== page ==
Windsor

Nasty tree-killing bagworm making comeback in Windsor

The city's manager of forestry says bagworm increasingly spotted in some areas of the city.

After first being identified in 2008 in Windsor, bagworm became a significant problem by 2013

Bill Roesel says the bags look like Christmas decorations hanging on the trees. (Tony Doucette/CBC News)

Windsor's nasty bagworm is making a bit of a comeback with sightings of the tree-crippling parasite increasing throughout the city.

Back in 2013 and 2014, the city had a major problem with bagworm, which quickly destroy evergreens by eating its needles. City staff say the bagworm is making a moderate return this year after a mild winter. 

It was also a much bigger problem two years ago, according to city forester Paul Giroux, but two cold winters kept them under control.

"When the temperatures get down to -14 to -18C for any 24 hour period during the winter it greatly reduces the amounts of active eggs for that season, which turn into female and male moths," said Giroux.

Destroyed trees

Danese D'Amore lost a blue spruce in just four weeks to the bag worm. She didn't realize she had a bagworm problem in her yard on Casgrain Drive until it was too late.

She now sees them on nearby trees as well.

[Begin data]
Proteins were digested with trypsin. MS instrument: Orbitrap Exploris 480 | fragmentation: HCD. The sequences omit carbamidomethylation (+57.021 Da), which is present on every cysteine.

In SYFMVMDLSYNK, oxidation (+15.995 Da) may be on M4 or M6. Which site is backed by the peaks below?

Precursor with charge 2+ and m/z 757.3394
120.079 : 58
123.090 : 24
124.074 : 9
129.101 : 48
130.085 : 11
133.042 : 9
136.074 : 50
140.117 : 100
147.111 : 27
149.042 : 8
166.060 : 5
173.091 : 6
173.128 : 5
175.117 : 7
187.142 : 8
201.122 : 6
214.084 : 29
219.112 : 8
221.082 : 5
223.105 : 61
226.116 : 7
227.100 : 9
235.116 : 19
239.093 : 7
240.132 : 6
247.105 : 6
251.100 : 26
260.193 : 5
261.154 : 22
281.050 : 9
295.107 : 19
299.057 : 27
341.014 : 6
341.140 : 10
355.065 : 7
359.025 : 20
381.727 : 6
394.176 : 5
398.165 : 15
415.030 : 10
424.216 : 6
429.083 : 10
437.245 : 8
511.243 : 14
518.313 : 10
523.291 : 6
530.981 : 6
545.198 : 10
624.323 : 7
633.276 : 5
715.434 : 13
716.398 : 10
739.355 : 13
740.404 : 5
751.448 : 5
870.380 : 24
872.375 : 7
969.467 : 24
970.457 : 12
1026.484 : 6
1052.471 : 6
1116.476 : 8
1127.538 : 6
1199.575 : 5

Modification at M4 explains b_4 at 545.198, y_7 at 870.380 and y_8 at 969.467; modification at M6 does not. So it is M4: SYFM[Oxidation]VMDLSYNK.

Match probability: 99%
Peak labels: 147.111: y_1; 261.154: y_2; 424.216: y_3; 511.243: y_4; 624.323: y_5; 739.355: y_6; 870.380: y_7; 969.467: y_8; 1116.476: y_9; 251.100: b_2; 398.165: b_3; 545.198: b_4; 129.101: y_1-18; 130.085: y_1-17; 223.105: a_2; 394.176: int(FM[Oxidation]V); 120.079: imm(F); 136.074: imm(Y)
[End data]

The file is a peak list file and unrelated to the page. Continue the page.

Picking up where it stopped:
D'Amore has been doing her best to kill the bagworm by boiling them, but she worries they could do much more damage, if left to thrive.

Danese D'Amore is fighting bagworm on her property. The nasty parasite has already killed one of her trees. (Dale Molnar/CBC)

"If it got into our parklands or even to a forest...it would destroy it," she said.

Bagworm is known to attack 128 species of trees, both deciduous and coniferous. It destroys evergreens by eating the needles and making an egg sack or bag which hangs from the female.

The tree, which can no longer can't make new needles or leaves, eventually dies.

First arrived in 2008

The bagworm was first found in Windsor in 2008. Surveys conducted by Ontario's Ministry of Natural Resources found the number had increased in 2011. By 2013 new infestations were observed on trees throughout the city.

Giroux attributes this year's slight increase in bagworm population to the past mild winter. He calls the latest infestation a "moderate" one, which the city is monitoring, but doesn't plan to spray for it just yet.

​Giroux says everyone should check their trees. If they find they cocoon-like bags, they should take them off and drown them in a jar with boiling water.

He says there is also a pesticide you can spray trees with called B.T. Throwing them away or stepping on them won't necessarily kill hundreds of eggs in the sack.​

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